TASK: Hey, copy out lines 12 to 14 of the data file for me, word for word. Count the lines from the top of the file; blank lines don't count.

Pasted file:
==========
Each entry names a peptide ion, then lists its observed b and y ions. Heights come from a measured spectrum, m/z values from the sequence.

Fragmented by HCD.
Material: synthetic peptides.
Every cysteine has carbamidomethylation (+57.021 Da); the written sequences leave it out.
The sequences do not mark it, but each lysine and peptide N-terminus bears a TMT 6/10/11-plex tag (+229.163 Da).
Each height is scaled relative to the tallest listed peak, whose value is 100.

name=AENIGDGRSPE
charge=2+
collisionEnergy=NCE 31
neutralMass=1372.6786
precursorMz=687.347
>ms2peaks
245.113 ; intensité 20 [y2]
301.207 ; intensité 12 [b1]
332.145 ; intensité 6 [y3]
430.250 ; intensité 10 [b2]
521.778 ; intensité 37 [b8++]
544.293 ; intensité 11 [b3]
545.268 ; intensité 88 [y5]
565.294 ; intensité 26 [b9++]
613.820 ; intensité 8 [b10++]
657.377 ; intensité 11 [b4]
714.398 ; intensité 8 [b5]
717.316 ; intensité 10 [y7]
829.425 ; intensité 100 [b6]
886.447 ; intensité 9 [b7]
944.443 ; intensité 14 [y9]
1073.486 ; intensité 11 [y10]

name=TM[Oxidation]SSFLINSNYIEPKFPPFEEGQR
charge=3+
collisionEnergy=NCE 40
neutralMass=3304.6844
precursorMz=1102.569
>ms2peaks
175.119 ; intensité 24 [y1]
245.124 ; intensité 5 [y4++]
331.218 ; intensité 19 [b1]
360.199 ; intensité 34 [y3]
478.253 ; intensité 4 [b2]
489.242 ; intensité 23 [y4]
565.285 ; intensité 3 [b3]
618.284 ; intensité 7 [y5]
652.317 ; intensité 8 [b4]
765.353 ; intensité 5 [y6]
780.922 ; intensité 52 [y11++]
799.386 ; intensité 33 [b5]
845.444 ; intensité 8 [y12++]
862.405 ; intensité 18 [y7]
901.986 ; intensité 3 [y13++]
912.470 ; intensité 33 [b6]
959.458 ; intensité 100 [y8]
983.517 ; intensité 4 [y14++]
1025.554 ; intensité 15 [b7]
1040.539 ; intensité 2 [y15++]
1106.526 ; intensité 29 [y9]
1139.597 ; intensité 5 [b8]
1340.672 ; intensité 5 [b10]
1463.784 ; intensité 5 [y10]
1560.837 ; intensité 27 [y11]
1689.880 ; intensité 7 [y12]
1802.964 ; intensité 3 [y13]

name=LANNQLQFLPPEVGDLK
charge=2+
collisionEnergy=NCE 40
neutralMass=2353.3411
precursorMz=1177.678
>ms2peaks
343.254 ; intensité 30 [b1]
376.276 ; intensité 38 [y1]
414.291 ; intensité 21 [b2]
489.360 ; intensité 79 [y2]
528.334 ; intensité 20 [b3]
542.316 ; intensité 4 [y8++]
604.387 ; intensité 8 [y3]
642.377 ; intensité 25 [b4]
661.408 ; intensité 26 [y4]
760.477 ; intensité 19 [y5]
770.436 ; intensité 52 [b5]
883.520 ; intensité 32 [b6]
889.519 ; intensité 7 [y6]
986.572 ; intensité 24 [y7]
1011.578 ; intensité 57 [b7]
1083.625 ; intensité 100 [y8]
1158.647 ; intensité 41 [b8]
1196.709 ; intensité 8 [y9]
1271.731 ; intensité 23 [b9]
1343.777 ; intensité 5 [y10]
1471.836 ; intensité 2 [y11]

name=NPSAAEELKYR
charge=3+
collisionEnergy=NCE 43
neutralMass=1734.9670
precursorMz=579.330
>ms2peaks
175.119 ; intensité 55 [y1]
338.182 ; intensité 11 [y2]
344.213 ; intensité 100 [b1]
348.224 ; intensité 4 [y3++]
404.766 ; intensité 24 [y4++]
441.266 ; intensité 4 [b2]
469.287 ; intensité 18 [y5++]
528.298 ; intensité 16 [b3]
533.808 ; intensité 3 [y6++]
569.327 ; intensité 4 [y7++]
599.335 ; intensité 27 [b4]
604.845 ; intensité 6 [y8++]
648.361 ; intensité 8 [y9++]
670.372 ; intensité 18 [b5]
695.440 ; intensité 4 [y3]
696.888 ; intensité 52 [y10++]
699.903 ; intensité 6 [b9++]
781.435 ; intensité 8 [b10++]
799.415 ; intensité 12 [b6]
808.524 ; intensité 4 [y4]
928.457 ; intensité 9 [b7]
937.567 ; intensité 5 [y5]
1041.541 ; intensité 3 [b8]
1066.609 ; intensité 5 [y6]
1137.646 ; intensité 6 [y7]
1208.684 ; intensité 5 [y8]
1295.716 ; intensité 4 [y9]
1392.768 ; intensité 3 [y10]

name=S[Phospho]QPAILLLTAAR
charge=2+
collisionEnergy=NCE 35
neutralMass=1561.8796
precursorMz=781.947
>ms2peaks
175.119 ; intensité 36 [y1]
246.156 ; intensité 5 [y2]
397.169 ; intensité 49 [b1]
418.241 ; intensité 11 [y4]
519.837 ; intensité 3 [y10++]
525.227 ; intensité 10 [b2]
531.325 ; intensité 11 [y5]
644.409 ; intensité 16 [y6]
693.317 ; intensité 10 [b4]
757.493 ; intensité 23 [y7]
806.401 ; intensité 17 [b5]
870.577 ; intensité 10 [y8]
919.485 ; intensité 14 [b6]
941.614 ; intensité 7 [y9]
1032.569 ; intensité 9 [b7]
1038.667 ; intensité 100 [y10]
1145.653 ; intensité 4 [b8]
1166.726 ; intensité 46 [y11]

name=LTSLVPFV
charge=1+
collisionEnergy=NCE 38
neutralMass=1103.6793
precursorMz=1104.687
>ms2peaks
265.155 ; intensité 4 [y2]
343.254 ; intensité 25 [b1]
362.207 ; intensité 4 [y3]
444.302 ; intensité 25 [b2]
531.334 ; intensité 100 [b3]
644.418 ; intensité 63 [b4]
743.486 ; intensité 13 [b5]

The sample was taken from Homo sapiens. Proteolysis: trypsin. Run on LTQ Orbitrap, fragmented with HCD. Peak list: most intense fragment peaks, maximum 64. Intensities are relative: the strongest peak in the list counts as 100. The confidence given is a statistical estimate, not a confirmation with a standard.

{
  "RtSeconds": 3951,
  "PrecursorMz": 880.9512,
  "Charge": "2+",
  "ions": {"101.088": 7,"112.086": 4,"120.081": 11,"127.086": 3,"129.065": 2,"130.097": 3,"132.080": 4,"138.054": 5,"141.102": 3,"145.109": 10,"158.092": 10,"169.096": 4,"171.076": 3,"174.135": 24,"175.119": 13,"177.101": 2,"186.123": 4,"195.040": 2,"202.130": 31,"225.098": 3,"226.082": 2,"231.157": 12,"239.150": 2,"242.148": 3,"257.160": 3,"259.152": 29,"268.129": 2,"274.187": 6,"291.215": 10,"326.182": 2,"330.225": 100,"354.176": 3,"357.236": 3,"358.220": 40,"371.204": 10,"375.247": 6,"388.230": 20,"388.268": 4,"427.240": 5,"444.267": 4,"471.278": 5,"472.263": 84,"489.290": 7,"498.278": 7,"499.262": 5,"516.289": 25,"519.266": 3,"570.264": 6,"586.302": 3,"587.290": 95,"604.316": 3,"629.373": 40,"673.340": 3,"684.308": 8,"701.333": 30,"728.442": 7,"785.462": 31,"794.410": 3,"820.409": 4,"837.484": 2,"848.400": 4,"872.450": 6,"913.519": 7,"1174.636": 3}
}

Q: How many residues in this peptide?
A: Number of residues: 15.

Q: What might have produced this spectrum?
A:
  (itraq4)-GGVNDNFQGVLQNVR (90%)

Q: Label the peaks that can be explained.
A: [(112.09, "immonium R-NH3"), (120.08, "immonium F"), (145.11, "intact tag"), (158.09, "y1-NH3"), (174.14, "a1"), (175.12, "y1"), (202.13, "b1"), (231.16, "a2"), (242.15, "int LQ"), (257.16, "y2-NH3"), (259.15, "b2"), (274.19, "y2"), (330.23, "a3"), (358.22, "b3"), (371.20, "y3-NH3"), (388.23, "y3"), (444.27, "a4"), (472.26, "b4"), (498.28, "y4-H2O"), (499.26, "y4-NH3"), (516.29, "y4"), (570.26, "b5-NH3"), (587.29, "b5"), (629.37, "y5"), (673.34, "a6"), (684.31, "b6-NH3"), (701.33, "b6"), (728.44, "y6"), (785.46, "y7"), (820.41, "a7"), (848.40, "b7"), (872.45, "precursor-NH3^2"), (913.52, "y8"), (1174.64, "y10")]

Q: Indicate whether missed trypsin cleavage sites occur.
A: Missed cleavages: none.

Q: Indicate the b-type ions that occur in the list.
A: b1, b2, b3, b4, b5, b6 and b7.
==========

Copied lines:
>ms2peaks
245.113 ; intensité 20 [y2]
301.207 ; intensité 12 [b1]